This also allows a level of control to be exerted over the crystallinity produced and the physical characteristics and specific functional uses of PVAL vary with this property. The crystallinity affects the water solubility, strength, gas permeability and thermal characteristics. Since the crystallinity is dependent on both the degree of hydrolysis and the average molecular weight of the polymer it also depends on the degree of polymerisation that occurs.

The level of hydrolysis will therefore have a direct effect on the properties and it is necessary to distinguish these materials into levels (partially, medium, fully hydrolysed). The actual degree of hydrolysis depends on how many percentage mol of residual acetate groups remain, as PVAL is characterised by the presence of the polar OH groups in the structure. For ISO 15023 (a.1), the level must be equal to or above 70%.

Because PVAL refers to the material that can be both fully and partly hydrolysed, it can actually be considered in partially hydrolysed cases to be a co-polymer of vinyl acetate and vinyl alcohol monomer (which does not actually exist). The monomer components may be distinguished if necessary using the convention V-AL and V-OAc.

Therefore PVAL is characterised by the presence of polar alcohol (OH-groups), and these groups give rise to reduced water solubility and also allow other reactions to take place.

Increasing hydrolysis leads to:

In many cases, however, a partially or fully hydrolysed material may be used for the same application. For example in adhesives, where water resistance is required, a fully hydrolysed material may be used and where water resistance is not an issue, a partially or fully hydrolysed material may be used.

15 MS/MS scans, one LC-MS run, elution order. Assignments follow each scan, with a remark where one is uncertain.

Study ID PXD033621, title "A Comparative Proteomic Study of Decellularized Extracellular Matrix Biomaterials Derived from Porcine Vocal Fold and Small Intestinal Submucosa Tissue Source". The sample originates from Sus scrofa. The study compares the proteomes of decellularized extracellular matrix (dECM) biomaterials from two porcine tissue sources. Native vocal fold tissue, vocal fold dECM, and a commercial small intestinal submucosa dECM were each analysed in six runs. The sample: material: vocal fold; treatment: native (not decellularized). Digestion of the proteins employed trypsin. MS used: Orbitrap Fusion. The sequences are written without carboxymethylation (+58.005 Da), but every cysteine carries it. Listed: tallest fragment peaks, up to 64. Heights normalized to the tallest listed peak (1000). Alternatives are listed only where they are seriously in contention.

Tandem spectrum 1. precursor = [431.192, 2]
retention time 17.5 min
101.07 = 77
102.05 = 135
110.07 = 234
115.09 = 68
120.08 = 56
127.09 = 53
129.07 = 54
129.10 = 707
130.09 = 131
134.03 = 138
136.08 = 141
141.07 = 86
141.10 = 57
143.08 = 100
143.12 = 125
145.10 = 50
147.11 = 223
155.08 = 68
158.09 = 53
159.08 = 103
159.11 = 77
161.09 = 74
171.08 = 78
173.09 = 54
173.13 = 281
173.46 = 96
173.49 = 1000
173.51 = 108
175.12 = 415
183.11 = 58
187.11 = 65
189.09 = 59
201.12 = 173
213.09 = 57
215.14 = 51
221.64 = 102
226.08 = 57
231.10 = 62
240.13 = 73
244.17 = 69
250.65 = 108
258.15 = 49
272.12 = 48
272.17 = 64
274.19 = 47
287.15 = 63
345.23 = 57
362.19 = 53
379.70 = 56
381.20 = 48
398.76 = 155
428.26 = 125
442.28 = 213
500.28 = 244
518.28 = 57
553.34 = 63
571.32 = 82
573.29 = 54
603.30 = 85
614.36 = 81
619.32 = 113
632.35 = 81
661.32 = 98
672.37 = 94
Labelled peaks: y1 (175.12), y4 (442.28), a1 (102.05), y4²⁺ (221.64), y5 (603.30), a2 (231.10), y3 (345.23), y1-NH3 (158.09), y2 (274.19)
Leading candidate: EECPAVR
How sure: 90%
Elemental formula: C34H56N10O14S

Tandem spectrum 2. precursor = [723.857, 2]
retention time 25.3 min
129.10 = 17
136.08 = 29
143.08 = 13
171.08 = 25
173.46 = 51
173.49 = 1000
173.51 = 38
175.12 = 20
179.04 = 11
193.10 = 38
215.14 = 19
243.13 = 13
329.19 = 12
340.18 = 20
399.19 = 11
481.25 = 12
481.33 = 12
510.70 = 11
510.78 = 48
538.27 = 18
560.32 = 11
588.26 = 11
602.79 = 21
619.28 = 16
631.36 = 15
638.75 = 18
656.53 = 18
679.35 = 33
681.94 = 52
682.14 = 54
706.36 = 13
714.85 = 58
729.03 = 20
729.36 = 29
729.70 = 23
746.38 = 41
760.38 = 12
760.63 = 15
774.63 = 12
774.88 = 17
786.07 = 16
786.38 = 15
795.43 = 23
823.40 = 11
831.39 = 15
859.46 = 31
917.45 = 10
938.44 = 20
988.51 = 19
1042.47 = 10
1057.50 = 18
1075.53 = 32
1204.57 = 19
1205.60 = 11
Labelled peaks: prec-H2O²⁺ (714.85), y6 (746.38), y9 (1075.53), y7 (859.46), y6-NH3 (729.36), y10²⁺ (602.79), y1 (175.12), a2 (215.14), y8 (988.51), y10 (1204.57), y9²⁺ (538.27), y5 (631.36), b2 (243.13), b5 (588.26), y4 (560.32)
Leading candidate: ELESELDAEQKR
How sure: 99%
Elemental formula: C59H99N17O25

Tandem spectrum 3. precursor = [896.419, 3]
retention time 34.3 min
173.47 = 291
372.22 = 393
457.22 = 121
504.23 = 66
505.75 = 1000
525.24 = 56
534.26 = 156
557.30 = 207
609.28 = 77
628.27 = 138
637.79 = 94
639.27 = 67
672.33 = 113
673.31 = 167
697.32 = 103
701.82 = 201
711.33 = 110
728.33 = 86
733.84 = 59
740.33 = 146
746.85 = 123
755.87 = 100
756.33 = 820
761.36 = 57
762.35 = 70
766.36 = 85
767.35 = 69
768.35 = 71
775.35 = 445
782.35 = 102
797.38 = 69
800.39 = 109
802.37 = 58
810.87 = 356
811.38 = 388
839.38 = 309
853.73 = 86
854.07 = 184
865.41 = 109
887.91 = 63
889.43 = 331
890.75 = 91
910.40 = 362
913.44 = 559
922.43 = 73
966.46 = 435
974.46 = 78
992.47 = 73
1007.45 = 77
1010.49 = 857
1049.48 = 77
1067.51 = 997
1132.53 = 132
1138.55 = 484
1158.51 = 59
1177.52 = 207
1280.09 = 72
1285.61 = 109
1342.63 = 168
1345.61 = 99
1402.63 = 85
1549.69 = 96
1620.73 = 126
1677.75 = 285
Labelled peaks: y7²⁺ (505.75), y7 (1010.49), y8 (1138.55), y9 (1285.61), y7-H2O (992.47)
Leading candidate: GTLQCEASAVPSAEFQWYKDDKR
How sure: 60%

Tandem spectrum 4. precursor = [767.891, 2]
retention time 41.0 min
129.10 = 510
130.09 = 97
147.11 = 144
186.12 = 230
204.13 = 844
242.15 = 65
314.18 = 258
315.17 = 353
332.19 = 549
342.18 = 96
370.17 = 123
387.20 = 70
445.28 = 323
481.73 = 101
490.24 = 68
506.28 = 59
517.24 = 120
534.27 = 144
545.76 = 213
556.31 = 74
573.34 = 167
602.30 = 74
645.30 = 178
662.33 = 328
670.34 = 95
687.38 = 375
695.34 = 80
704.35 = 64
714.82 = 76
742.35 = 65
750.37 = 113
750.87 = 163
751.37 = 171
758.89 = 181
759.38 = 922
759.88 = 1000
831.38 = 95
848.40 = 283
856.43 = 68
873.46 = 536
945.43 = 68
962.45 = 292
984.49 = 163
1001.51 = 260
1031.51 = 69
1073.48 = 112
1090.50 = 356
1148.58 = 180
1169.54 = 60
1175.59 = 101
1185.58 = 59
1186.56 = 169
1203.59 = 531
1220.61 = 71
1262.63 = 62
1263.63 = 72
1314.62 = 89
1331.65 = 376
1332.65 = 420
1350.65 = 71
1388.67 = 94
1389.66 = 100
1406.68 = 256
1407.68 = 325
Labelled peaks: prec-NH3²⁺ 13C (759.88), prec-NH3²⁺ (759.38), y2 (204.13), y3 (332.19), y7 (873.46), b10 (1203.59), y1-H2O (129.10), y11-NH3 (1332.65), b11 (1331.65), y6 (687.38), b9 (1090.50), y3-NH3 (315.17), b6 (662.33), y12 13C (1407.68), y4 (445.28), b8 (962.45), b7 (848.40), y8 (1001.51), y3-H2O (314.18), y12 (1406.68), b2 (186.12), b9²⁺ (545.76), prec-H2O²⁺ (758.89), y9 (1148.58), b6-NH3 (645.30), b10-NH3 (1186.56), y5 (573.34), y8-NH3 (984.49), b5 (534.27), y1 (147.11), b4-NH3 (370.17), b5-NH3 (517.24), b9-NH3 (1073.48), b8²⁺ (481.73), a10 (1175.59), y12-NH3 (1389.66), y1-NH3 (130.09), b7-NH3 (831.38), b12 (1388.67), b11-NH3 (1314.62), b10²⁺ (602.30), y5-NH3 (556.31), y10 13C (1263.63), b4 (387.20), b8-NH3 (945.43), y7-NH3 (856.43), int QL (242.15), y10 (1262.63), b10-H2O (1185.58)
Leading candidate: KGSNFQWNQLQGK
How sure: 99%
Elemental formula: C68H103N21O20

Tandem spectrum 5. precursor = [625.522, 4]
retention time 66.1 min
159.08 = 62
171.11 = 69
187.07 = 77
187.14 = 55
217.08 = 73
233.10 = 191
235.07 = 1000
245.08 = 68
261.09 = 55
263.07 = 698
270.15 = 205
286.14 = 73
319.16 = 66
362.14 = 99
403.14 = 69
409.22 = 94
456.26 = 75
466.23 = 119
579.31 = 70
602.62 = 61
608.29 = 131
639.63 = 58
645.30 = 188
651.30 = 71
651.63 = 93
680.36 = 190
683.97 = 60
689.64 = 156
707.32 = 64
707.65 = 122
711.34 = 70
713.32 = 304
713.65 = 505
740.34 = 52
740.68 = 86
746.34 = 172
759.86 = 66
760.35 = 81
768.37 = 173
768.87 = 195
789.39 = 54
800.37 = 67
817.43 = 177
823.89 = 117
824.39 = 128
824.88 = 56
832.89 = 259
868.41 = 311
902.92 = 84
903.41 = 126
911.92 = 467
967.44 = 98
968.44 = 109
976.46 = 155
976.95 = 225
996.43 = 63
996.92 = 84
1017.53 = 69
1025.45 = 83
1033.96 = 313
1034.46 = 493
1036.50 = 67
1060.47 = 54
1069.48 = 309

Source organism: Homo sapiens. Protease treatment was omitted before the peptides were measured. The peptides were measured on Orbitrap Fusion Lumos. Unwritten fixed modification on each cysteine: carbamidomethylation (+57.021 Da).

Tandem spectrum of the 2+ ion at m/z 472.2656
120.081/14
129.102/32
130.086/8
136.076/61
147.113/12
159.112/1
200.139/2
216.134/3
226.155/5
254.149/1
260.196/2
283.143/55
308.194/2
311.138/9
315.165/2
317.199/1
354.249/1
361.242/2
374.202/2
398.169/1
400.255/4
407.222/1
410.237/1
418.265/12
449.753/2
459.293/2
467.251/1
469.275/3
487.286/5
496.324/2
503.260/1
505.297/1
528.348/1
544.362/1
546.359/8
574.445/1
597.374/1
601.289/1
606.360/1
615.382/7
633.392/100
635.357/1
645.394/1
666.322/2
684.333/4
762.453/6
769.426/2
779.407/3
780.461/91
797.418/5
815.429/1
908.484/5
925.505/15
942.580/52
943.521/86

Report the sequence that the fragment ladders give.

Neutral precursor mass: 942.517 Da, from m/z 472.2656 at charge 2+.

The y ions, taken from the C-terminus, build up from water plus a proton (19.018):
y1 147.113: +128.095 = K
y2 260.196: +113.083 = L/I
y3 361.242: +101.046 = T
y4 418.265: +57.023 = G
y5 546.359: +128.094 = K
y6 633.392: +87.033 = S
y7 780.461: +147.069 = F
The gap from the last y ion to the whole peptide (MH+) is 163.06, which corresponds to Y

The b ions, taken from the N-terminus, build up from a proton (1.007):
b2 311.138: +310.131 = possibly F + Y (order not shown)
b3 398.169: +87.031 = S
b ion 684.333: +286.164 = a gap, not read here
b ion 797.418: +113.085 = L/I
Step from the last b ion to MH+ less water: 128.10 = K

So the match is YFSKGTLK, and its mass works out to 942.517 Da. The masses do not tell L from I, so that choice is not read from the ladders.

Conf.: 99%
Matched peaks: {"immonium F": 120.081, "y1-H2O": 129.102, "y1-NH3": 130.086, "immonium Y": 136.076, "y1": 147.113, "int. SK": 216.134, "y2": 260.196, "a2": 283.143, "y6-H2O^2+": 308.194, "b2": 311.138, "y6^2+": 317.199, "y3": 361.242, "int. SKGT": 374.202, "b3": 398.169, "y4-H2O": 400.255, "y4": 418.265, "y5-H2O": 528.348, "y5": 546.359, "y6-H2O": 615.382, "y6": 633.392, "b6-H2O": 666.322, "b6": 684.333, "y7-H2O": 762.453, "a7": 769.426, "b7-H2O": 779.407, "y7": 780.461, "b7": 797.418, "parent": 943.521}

It is a water-soluble synthetic polymer that is it is made from petrochemicals. So although it is biodegradable, it is not a biopolymer. A biopolymer is a material made from a biomaterial such as plant starch. This distinction will be discussed in Section 10.

4.1 Viscosity in Solution

In water solution partially hydrolysed PVAL (88% and below) has a stable viscosity which does not change over time. However, the viscosity of a solution of highly hydrolysed material will show a gradual increase in viscosity over time, and if left long enough may even gel. This tendency to increase in viscosity over time, increases fairly linearly with concentration.

The films produced from partially hydrolysed solutions are characterised with poor water and heat resistance. Those from fully hydrolysed grades have the opposite properties being water and creep resistant properties. Through the use of additives it is possible to stabilise or destabilise those changes in viscosity which occur.